Saturday, 27 April 2013

At their best now: Camellias

This year, as various interesting plants in the zoos gardens come into their best season, I will be writing posts on their natural (and garden) history. Kicking off the series, our Camellia Walk (between Twilight World and the Reptile House) has several large and old Camellias in full blossom. They started some weeks ago, but the cold spring has held them back.

The ornamental camellias grown in Britain are mostly hybrids of C.japonica, one of several hundred wild species (the exact number is unclear) that grow in South East Asia. Their showy flowers made them a target for ornamental gardens in Asia, and by the time Europeans came in contact with them there were numerous garden forms. With the rise of specialist growers and dedicated plant breeders, these have now expanded to well over 3,000 varieties.
As a group, camellias are almost all dedicated woodland plants, growing in damp, humus-rich soils with an acidic ph and low calcium content. They are mostly small to medium sized bushes or small trees, with large, waxy leaves. They have fairly large flowers, usually in shades of red or white, although some species, notably C.chrysantha, have yellow flowers.

In the UK many forms can be grown outside, especially in company with rhododendrons and other acid-loving woodland plants, but some of the best camellia gardens are in the south west, where the higher rainfall and milder climate suit them perfectly.

C.sinensis (tea)
The most important of all camellias though, and one of the most politically important plants in history, is the tea bush, C.sinensis. First cultivated in China over 3,000 years ago, it was first brought to Europe not by the British as one might guess, but by the Dutch, who imported the first shipment via their trading post on Java in 1606. The British were a little suspicious of continental habits, and the first tea to be sold to the public in Britain was advertised in 1658. When after the Restoration Charles II married Catherine of Braganza, who was Portuguese and addicted to tea, it became the fashionable drink for high society, and soon everyone who was anyone had to have their own tea supply. Tea cultivation was taken all over the British Empire, and vast plantations were established in India and Sri Lanka. As a result, tea consumption expanded as prices fell, and soon tea became the national drink. Despite the expansion of coffee shops in the UK in recent years, tea is still the national drink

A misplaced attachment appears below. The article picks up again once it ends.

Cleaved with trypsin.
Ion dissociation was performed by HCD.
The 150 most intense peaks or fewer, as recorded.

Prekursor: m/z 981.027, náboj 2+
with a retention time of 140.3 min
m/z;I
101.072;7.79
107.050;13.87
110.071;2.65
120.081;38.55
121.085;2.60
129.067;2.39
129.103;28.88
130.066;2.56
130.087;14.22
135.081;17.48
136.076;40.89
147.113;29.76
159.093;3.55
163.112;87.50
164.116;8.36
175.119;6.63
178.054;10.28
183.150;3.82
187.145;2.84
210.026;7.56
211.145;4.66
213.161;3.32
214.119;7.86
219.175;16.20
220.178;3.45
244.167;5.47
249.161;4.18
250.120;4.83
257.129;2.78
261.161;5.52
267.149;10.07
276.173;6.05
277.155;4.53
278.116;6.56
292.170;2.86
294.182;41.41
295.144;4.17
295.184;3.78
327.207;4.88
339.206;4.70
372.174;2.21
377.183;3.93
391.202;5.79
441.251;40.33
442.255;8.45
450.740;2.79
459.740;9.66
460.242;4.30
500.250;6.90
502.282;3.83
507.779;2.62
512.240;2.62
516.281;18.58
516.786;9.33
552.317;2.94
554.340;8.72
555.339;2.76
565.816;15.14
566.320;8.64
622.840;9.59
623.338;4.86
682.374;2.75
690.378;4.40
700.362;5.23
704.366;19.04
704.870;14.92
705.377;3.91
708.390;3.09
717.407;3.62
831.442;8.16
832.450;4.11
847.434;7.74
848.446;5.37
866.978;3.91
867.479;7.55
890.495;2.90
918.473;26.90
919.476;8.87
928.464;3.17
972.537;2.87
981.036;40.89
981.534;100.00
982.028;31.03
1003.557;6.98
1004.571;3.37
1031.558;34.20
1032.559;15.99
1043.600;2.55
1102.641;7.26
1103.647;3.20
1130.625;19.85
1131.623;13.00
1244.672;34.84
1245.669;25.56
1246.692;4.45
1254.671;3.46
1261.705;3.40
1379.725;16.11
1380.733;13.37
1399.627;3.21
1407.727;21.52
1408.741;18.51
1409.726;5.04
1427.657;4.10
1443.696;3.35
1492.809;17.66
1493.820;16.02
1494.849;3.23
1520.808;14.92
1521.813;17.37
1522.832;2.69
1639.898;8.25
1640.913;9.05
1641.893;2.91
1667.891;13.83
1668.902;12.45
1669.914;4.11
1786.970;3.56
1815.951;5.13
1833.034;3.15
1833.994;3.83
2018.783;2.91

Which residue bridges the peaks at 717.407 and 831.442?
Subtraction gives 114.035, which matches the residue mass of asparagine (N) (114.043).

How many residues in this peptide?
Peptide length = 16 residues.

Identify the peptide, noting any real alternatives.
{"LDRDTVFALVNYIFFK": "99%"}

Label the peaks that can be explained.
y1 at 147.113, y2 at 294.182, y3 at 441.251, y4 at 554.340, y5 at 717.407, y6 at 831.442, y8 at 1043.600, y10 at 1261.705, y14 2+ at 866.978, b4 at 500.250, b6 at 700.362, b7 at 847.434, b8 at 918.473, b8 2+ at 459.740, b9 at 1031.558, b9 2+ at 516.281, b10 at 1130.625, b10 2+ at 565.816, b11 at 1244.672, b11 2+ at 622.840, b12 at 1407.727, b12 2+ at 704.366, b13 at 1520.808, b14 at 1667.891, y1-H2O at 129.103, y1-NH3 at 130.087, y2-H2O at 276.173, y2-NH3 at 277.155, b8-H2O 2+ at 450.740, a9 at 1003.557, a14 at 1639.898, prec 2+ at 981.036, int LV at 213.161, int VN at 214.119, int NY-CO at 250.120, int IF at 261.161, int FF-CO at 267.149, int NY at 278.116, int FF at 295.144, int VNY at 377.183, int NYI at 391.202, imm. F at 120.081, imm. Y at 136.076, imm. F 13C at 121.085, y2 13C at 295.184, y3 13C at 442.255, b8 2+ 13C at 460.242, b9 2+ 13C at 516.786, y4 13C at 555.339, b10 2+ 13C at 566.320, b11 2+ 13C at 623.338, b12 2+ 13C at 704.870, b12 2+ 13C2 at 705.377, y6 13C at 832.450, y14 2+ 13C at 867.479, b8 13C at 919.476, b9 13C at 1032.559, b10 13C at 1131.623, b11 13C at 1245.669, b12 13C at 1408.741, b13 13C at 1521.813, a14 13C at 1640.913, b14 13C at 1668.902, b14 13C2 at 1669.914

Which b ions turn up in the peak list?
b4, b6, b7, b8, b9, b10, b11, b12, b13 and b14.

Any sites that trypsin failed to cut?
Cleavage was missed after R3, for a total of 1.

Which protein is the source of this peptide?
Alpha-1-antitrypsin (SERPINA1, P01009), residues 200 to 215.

This was of course a potential tax earner for the government, and governments were forever tinkering with the tax rate on imported tea – sometimes with unexpected results. Not the least of these was the creation of a vast tea smuggling network, which adulterated the leaves with almost anything, including copper arsenate and sheep’s dung. At its height in the late 18th century, more than 7 million pounds of tea was supplied by criminal networks, compared to a legal trade of 5 million pounds. This of course caused great damage to the financial interests of the East India Company, and to prevent it going bankrupt and owing the government around £1 million the British Government agreed to let them sell surplus stocks, which had been sitting in a London warehouse from some time and were getting stale, to be sold direct to the American colonies with a low tax rate of 3 pence per pound. This was on reflection, a mistake. Although the taxed tea would have been sold at a lower rate in the US than the smuggled goods, the colonies were so angry at having to pay any taxes at all levied by a government which had none of their representatives in it (also some of them were tea smugglers), that when the four first ships arrived at Boston they took direct action….

.The latest step in the story of tea in Britain as that we have finally started growing it in the UK. Tregothnan Estate in Cornwall was perhaps the first place in the UK to grow ornamental camellias outside 200 years ago and in 2005 began selling locally grown and produced tea to the public. Today, it can be found for sale in several London shops and also be bought online direct from the estate. The true tea plant is not especially hardy in the UK, but the tip of Cornwall has a climate very similar to Darjeeling, and so far the project is doing well.

(images from wikipedia)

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